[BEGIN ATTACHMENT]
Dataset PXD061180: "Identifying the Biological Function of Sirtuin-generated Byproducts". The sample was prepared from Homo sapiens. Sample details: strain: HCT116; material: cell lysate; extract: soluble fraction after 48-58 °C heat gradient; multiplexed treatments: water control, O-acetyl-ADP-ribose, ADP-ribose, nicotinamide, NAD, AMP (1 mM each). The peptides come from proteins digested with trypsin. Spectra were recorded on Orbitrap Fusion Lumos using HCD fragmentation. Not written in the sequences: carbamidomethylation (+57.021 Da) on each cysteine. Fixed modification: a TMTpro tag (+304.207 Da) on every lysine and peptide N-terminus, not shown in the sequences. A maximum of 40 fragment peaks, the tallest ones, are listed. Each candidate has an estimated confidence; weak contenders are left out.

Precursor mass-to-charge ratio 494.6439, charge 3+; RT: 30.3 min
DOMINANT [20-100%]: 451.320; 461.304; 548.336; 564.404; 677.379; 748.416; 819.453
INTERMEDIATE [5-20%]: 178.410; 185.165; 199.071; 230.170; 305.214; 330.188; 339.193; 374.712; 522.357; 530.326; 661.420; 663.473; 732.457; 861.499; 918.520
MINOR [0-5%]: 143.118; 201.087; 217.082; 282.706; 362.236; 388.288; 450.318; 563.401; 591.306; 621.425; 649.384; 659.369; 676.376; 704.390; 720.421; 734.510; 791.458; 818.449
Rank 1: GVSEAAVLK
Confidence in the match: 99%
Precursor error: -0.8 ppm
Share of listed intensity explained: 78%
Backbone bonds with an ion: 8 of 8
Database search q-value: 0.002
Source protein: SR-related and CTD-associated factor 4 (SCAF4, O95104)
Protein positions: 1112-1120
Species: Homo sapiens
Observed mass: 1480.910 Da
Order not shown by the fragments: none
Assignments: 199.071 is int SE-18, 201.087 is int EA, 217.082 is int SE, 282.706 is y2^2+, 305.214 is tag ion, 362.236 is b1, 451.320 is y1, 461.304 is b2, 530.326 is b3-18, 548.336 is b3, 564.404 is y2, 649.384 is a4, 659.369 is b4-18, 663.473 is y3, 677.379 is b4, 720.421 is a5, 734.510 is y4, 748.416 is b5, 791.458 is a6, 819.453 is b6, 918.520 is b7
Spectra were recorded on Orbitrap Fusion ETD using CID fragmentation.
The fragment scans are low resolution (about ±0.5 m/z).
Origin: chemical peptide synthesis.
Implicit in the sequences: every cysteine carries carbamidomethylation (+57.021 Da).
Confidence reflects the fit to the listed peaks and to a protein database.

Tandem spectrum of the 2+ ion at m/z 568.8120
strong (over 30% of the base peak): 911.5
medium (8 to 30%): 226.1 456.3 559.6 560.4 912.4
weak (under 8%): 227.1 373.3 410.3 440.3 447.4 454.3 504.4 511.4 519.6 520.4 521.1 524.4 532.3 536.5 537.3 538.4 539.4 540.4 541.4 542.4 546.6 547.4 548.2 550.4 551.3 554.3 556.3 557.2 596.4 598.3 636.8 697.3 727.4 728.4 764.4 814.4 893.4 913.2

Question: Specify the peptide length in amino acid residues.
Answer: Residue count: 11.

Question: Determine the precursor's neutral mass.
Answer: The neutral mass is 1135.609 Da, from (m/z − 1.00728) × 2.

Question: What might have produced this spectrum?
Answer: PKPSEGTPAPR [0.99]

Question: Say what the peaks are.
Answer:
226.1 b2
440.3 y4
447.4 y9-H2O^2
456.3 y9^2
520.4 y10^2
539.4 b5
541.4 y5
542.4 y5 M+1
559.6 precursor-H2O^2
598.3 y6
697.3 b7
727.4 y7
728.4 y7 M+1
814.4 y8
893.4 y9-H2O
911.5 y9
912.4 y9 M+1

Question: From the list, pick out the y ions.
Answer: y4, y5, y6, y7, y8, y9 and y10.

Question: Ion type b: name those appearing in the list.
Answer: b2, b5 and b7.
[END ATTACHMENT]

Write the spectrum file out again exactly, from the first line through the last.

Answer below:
Dataset PXD061180: "Identifying the Biological Function of Sirtuin-generated Byproducts". The sample was prepared from Homo sapiens. Sample details: strain: HCT116; material: cell lysate; extract: soluble fraction after 48-58 °C heat gradient; multiplexed treatments: water control, O-acetyl-ADP-ribose, ADP-ribose, nicotinamide, NAD, AMP (1 mM each). The peptides come from proteins digested with trypsin. Spectra were recorded on Orbitrap Fusion Lumos using HCD fragmentation. Not written in the sequences: carbamidomethylation (+57.021 Da) on each cysteine. Fixed modification: a TMTpro tag (+304.207 Da) on every lysine and peptide N-terminus, not shown in the sequences. A maximum of 40 fragment peaks, the tallest ones, are listed. Each candidate has an estimated confidence; weak contenders are left out.

Precursor mass-to-charge ratio 494.6439, charge 3+; RT: 30.3 min
DOMINANT [20-100%]: 451.320; 461.304; 548.336; 564.404; 677.379; 748.416; 819.453
INTERMEDIATE [5-20%]: 178.410; 185.165; 199.071; 230.170; 305.214; 330.188; 339.193; 374.712; 522.357; 530.326; 661.420; 663.473; 732.457; 861.499; 918.520
MINOR [0-5%]: 143.118; 201.087; 217.082; 282.706; 362.236; 388.288; 450.318; 563.401; 591.306; 621.425; 649.384; 659.369; 676.376; 704.390; 720.421; 734.510; 791.458; 818.449
Rank 1: GVSEAAVLK
Confidence in the match: 99%
Precursor error: -0.8 ppm
Share of listed intensity explained: 78%
Backbone bonds with an ion: 8 of 8
Database search q-value: 0.002
Source protein: SR-related and CTD-associated factor 4 (SCAF4, O95104)
Protein positions: 1112-1120
Species: Homo sapiens
Observed mass: 1480.910 Da
Order not shown by the fragments: none
Assignments: 199.071 is int SE-18, 201.087 is int EA, 217.082 is int SE, 282.706 is y2^2+, 305.214 is tag ion, 362.236 is b1, 451.320 is y1, 461.304 is b2, 530.326 is b3-18, 548.336 is b3, 564.404 is y2, 649.384 is a4, 659.369 is b4-18, 663.473 is y3, 677.379 is b4, 720.421 is a5, 734.510 is y4, 748.416 is b5, 791.458 is a6, 819.453 is b6, 918.520 is b7
Spectra were recorded on Orbitrap Fusion ETD using CID fragmentation.
The fragment scans are low resolution (about ±0.5 m/z).
Origin: chemical peptide synthesis.
Implicit in the sequences: every cysteine carries carbamidomethylation (+57.021 Da).
Confidence reflects the fit to the listed peaks and to a protein database.

Tandem spectrum of the 2+ ion at m/z 568.8120
strong (over 30% of the base peak): 911.5
medium (8 to 30%): 226.1 456.3 559.6 560.4 912.4
weak (under 8%): 227.1 373.3 410.3 440.3 447.4 454.3 504.4 511.4 519.6 520.4 521.1 524.4 532.3 536.5 537.3 538.4 539.4 540.4 541.4 542.4 546.6 547.4 548.2 550.4 551.3 554.3 556.3 557.2 596.4 598.3 636.8 697.3 727.4 728.4 764.4 814.4 893.4 913.2

Question: Specify the peptide length in amino acid residues.
Answer: Residue count: 11.

Question: Determine the precursor's neutral mass.
Answer: The neutral mass is 1135.609 Da, from (m/z − 1.00728) × 2.

Question: What might have produced this spectrum?
Answer: PKPSEGTPAPR [0.99]

Question: Say what the peaks are.
Answer:
226.1 b2
440.3 y4
447.4 y9-H2O^2
456.3 y9^2
520.4 y10^2
539.4 b5
541.4 y5
542.4 y5 M+1
559.6 precursor-H2O^2
598.3 y6
697.3 b7
727.4 y7
728.4 y7 M+1
814.4 y8
893.4 y9-H2O
911.5 y9
912.4 y9 M+1

Question: From the list, pick out the y ions.
Answer: y4, y5, y6, y7, y8, y9 and y10.

Question: Ion type b: name those appearing in the list.
Answer: b2, b5 and b7.